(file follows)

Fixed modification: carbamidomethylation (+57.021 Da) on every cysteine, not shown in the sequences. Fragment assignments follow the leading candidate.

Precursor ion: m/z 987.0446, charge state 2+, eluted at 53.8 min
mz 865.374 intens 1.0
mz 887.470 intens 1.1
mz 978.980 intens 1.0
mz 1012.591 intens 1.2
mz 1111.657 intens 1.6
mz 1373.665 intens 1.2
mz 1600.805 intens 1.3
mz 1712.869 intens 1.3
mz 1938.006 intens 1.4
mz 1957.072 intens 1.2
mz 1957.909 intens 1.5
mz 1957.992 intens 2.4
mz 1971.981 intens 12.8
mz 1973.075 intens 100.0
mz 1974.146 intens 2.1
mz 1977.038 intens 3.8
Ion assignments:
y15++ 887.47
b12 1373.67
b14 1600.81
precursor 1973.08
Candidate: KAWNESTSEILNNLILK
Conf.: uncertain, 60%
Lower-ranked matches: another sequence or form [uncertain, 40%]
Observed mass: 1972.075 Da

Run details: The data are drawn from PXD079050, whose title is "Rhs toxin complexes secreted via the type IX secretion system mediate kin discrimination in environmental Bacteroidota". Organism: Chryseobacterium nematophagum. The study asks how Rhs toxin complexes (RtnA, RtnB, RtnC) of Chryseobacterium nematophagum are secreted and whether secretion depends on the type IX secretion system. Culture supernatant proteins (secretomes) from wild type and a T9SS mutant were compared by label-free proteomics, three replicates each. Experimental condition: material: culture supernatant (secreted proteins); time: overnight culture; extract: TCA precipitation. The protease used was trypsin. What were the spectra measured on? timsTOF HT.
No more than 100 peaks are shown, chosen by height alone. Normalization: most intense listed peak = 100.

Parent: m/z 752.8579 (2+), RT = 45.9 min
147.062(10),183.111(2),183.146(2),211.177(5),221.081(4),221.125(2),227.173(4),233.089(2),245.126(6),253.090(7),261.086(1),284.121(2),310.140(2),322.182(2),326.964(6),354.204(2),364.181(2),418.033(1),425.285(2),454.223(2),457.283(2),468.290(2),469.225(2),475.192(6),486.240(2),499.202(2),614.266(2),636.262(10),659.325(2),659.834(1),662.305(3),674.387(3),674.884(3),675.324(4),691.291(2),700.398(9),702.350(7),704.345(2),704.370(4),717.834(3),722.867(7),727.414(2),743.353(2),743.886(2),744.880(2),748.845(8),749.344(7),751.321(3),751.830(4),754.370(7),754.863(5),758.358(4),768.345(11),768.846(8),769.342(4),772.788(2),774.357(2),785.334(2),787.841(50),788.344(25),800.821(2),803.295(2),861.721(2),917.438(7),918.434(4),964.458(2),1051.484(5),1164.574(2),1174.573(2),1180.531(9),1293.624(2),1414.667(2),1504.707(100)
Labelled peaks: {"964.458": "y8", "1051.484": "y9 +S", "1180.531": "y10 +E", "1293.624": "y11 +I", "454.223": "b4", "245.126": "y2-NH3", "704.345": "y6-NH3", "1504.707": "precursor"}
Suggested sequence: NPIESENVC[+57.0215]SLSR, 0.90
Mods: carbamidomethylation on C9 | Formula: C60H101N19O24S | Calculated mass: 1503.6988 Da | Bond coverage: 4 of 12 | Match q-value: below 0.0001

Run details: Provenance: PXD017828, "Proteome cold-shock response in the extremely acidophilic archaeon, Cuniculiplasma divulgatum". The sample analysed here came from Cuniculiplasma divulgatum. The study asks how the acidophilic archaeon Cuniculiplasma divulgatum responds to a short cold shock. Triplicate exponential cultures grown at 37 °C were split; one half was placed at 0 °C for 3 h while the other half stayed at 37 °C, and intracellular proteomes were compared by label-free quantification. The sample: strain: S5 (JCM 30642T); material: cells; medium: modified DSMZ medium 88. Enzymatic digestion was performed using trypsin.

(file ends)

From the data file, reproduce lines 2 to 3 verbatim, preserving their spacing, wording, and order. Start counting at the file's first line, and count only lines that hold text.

Precursor ion: m/z 987.0446, charge state 2+, eluted at 53.8 min
mz 865.374 intens 1.0